FCI Dublin still has constitutional violations even though it's closed: judge

The Federal Correctional Institute at Dublin still must address constitutional violations even though the all-women's prison shut down nearly two months ago, a judge has ruled.

In a July 3 order, U.S. District Court Judge Yvonne Gonzalez revealed that many of the punishments for some of the 605 women who used to be incarcerated at FCI Dublin were improperly meted out – something the women have long complained about.

Disciplinary actions could include being put in the SHU, or a special housing unit, similar to solitary confinement, or being barred from buying items at the commissary. Disciplinary actions could also extend prison time and extend release dates.  

Over the last two years, dozens of women have told KTVU that they have been punished for minor offenses or no offenses at all, but were still disciplined for reporting allegations of sexual abuse. 


Now that FCI Dublin is closed, what are 200 correctional officers doing?

Now that the all-women's Federal Correctional Institute at Dublin has been closed for two months and the 605 women transferred to other prisons around the country, what are the employees and correctional officers doing?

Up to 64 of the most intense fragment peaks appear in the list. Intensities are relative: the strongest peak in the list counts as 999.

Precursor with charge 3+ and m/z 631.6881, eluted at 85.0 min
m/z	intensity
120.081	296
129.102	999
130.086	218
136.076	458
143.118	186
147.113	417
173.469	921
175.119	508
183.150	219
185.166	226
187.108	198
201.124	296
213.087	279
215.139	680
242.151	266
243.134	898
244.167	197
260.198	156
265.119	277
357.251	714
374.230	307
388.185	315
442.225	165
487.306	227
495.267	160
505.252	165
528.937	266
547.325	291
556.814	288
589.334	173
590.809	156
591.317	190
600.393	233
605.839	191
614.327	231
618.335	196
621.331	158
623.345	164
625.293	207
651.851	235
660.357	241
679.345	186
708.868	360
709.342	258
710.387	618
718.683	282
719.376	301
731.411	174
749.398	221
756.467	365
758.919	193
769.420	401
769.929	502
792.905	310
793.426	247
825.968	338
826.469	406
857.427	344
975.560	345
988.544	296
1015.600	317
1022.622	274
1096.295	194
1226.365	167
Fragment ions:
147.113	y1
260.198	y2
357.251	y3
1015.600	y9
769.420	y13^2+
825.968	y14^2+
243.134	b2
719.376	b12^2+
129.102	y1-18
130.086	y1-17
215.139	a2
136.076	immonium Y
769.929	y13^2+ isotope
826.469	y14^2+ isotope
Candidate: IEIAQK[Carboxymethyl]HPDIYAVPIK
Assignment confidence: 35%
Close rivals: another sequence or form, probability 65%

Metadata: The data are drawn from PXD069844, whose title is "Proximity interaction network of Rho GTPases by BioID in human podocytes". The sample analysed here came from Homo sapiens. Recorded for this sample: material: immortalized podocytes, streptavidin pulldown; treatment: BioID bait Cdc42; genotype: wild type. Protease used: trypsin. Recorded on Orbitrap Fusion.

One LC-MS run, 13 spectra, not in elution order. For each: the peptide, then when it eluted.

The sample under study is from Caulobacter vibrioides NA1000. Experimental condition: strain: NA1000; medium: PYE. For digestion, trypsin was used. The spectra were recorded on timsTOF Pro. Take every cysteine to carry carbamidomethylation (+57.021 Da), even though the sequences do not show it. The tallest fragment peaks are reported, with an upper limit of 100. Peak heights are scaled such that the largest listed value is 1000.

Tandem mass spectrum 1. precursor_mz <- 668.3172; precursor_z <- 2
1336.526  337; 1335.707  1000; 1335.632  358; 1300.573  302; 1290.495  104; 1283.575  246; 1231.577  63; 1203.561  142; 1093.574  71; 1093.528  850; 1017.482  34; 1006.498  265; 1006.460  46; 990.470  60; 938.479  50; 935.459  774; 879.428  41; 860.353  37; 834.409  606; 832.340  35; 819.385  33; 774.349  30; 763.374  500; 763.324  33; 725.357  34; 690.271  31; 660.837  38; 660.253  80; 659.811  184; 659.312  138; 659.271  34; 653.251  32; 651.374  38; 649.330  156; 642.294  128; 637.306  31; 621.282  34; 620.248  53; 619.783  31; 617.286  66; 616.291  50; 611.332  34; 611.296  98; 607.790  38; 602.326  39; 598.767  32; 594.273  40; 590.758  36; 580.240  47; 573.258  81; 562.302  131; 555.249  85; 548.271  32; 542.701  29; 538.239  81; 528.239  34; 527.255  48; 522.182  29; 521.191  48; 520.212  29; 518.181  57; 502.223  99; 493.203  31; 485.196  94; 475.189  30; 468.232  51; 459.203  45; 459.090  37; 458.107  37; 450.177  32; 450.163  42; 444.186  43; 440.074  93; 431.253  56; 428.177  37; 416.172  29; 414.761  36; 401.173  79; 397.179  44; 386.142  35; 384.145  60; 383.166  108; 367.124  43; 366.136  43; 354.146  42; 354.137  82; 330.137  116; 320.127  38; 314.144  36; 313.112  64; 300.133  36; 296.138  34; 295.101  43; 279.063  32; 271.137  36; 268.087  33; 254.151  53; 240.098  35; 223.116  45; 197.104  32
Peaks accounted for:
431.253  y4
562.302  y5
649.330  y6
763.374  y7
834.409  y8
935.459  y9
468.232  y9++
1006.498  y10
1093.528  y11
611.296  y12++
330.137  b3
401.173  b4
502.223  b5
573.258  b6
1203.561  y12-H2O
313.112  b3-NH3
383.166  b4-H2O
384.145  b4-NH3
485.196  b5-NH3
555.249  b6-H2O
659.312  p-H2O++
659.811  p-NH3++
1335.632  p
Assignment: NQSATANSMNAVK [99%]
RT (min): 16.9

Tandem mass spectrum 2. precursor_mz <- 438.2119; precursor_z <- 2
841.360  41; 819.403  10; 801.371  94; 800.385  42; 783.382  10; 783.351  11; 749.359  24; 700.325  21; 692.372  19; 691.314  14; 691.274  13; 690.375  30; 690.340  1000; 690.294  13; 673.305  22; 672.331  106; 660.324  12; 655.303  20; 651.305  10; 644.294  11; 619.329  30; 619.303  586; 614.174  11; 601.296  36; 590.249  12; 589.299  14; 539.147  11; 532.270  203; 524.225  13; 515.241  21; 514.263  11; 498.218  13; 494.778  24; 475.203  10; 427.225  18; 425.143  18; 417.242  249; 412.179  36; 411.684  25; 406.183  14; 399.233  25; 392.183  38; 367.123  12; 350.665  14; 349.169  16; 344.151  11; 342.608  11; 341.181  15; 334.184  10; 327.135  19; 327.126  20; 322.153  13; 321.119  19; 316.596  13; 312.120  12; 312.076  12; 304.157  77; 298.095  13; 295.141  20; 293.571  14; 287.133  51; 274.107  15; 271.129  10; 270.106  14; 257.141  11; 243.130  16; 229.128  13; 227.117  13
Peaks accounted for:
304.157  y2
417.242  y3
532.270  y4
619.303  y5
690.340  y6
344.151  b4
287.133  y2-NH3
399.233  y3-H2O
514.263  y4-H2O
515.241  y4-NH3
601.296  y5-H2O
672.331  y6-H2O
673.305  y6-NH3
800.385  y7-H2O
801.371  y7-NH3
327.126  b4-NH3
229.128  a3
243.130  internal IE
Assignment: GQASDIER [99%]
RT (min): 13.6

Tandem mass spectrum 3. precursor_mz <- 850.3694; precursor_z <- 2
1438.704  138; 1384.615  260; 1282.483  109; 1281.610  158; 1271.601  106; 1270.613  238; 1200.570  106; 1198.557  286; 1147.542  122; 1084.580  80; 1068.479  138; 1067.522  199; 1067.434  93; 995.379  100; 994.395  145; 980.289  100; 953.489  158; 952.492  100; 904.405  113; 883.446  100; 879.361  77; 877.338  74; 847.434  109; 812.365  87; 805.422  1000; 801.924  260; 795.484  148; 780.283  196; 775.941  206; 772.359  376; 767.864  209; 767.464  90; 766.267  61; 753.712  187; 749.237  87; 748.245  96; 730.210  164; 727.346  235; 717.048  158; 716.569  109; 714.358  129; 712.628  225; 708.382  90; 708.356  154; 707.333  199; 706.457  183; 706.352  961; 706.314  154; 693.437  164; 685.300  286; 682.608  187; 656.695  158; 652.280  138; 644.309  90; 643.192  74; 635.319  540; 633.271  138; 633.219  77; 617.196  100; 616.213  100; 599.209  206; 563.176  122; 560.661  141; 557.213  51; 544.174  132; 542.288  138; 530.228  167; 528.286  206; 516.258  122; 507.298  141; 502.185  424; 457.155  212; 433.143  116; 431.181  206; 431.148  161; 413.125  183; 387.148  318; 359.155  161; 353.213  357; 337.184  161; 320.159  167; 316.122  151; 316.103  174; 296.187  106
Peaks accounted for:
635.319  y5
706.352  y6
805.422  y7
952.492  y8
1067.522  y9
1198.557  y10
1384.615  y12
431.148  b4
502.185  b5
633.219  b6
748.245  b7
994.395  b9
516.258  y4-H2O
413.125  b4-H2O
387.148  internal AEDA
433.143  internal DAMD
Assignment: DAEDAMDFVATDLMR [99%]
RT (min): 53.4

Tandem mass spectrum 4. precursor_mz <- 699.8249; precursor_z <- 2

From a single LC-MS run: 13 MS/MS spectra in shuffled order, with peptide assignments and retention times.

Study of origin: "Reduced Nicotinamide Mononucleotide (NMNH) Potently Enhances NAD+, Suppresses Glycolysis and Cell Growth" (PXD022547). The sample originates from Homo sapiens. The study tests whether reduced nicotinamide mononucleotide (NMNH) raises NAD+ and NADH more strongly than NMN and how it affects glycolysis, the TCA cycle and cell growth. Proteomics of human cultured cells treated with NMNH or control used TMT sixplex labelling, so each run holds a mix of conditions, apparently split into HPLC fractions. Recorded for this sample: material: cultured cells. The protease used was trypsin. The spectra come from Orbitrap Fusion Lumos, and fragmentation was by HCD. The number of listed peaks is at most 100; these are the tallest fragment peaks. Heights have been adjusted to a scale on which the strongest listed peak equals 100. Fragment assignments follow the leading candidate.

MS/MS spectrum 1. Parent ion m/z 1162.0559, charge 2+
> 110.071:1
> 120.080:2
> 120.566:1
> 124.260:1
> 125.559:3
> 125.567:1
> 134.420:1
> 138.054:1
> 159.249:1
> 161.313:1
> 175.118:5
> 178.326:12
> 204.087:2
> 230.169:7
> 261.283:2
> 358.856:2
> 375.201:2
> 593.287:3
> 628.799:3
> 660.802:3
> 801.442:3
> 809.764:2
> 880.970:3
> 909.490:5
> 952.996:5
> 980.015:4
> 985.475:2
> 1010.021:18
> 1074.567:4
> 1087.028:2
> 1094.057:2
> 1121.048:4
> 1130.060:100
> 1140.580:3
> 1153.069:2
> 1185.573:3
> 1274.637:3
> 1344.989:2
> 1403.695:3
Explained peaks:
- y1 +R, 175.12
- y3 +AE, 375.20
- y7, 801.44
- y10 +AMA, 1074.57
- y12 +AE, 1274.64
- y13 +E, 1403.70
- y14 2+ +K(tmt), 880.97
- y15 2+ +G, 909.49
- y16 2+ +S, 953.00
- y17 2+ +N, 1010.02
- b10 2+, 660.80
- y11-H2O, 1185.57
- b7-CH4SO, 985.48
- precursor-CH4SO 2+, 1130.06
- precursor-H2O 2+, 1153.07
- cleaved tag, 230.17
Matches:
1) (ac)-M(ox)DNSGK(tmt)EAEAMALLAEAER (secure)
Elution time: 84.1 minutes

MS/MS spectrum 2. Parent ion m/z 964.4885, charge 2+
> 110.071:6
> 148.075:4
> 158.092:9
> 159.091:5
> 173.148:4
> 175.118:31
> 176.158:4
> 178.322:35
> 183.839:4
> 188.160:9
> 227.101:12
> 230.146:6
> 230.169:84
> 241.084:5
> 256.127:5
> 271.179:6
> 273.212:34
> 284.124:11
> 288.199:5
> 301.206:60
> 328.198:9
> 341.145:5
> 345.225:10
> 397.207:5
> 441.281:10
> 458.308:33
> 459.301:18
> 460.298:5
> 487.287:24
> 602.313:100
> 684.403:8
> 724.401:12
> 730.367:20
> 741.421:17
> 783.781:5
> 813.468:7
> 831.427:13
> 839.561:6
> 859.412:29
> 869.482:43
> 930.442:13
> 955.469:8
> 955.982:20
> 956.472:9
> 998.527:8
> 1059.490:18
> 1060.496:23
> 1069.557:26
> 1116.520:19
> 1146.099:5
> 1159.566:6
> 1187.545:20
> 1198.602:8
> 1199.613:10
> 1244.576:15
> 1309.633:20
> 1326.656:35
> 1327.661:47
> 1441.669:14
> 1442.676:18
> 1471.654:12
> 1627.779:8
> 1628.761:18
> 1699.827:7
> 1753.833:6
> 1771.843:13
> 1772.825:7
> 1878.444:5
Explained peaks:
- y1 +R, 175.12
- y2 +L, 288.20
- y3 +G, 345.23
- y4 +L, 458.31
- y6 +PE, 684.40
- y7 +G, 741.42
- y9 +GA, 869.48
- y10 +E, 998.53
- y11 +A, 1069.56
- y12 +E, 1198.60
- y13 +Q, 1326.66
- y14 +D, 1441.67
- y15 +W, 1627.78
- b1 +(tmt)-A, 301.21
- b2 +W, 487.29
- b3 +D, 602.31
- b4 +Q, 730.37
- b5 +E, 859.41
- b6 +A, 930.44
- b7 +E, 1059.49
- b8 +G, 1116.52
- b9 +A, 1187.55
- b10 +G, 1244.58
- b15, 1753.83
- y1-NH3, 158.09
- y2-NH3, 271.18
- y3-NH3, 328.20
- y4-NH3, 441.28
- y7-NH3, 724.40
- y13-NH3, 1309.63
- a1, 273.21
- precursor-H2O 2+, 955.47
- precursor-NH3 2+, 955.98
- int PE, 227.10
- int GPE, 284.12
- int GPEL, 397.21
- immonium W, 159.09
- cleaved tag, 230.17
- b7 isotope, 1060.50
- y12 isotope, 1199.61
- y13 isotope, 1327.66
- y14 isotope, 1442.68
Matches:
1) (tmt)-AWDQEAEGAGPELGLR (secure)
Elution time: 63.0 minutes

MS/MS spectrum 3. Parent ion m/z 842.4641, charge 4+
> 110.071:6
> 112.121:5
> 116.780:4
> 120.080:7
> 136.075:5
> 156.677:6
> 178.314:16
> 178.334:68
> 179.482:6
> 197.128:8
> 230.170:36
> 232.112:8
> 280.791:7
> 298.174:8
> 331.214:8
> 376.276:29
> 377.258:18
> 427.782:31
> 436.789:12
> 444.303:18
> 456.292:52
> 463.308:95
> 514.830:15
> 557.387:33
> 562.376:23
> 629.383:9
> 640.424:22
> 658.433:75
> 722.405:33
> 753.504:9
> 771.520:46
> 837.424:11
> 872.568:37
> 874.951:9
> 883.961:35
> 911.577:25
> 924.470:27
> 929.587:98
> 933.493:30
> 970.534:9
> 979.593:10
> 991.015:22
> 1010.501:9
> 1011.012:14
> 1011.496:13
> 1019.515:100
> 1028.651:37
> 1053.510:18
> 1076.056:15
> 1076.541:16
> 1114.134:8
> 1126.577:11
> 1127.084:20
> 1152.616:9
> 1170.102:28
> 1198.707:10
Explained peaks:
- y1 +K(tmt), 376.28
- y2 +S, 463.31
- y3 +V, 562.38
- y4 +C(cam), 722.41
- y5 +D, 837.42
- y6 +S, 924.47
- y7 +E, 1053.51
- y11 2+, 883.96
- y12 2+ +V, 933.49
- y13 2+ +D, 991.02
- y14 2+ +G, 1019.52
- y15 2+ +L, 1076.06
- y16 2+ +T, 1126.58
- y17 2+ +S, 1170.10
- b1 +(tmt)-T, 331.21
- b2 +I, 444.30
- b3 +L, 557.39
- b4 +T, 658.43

This issue came to light, Gonzalez Rogers wrote, when court-appointed Special Master Wendy Still asked a hearing officer to review a sample of 10 disciplinary actions. That administrator ended up expunging all of them, the judge noted, though no specifics were offered. 

"Based on the serious errors and due process violations," the judge said that all 522 disciplinary actions the BOP meted out from Jan. 1 to the prison's closure on May 1 were reviewed.

She said that after this review, 120, or 22%, were expunged, meaning that the women who were unfairly disciplined will now have their time credits and classifications re-calculated. 

Gonzalez Rogers said because nearly ¼ of these disciplinary cases were found to have been improperly handled, she now wants three years of disciplinary actions, from 2020 to 2023, to be reviewed. 

In addition, Gonzalez Rogers said there are still roughly 200 medical and mental health issues that still need to be addressed and resolved, even as the incarcerated women are now in other prisons across the country, in places including Miami, West Virginia and Texas. 

The judge ordered the BOP to work with the special master, whom she appointed in April, 10 days before the BOP director announced she'd be closing FCI Dublin. 

Lisa Fernandez is a reporter for KTVU. Email Lisa at lisa.fernandez@fox.com or call her at 510-874-0139. Or follow her on Twitter @ljfernandez